Afterword: When I linked to this at reddit, someone said he sold weed for bitcoin, and used the bitcoin to buy seeds to plant more weed. I don’t know how true this is. Why can’t he use the seeds from his own plantings? But hey, let’s give it the benefit of the doubt, and say it did happen. The catch is, most things traded on the Silk Road website are priced in dollars. If the price of bitcoin changes with respect to dollars, the trade is done with a different amount of bitcoins. This hsows that the real trade is in dollars, with bitcoin only serving as an envelope, as it were, for the real money, dollars. So once again, bitcoin has yet to be used, even once, as a medium of exchange.

Even if we grant that bitcoin has been used as a medium of exchange a handful of times, it changes nothing. Those handful of deals are still not enough to give it the title Medium of Exchange, even if it was used technically a few times in a few isolated transactions.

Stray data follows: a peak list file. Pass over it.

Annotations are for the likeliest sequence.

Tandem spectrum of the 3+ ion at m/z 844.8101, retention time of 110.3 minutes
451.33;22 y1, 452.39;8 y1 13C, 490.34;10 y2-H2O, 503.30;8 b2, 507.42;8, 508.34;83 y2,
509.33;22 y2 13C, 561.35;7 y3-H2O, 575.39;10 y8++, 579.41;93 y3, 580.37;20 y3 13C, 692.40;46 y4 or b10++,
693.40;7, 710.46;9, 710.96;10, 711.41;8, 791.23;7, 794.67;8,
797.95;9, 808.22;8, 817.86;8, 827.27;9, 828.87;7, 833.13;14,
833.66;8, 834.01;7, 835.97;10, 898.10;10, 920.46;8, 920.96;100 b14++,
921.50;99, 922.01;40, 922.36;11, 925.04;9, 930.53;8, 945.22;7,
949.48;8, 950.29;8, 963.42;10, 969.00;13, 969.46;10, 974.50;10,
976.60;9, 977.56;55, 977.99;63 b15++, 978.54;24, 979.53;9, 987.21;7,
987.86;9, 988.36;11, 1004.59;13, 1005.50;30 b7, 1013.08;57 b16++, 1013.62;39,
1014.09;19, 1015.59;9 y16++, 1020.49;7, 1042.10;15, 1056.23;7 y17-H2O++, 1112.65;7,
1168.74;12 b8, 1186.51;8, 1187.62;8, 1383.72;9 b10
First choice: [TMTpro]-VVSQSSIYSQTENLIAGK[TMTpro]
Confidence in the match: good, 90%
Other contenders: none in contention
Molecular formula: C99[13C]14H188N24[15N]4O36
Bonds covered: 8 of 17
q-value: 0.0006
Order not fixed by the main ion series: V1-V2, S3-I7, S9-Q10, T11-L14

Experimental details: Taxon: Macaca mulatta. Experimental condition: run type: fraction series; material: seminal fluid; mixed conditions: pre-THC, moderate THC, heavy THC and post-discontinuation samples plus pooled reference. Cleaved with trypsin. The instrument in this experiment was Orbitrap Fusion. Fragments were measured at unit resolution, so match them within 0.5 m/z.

It is still not a medium of exchange even for the drug dealer, because he still cannot and does not use it for 99% of his interactions. Even drug dealers eat real food, and cannot pay for it in bitcoin. Even drug dealers pay the rent, and do not do it in bitcoin.

Let’s remember, the Ithaca Hour and all those other phony moneys were media of exchange for a little while, until they collapsed to zero.



  1. The examples you list show that you don’t really understand what Bitcoin is. Every single one of them is a locally limited, centrally managed operation. Bitcoin, on the other hand is a decentralized, global system that does not depend on any single person or organization.

    Bitcoin is intentionally designed to not have any central authority or individual owner. This is important because it avoids the impression of ownership of the whole project by a single person. I expect Satoshi Nakamoto even hid his identity and vanished for this very reason.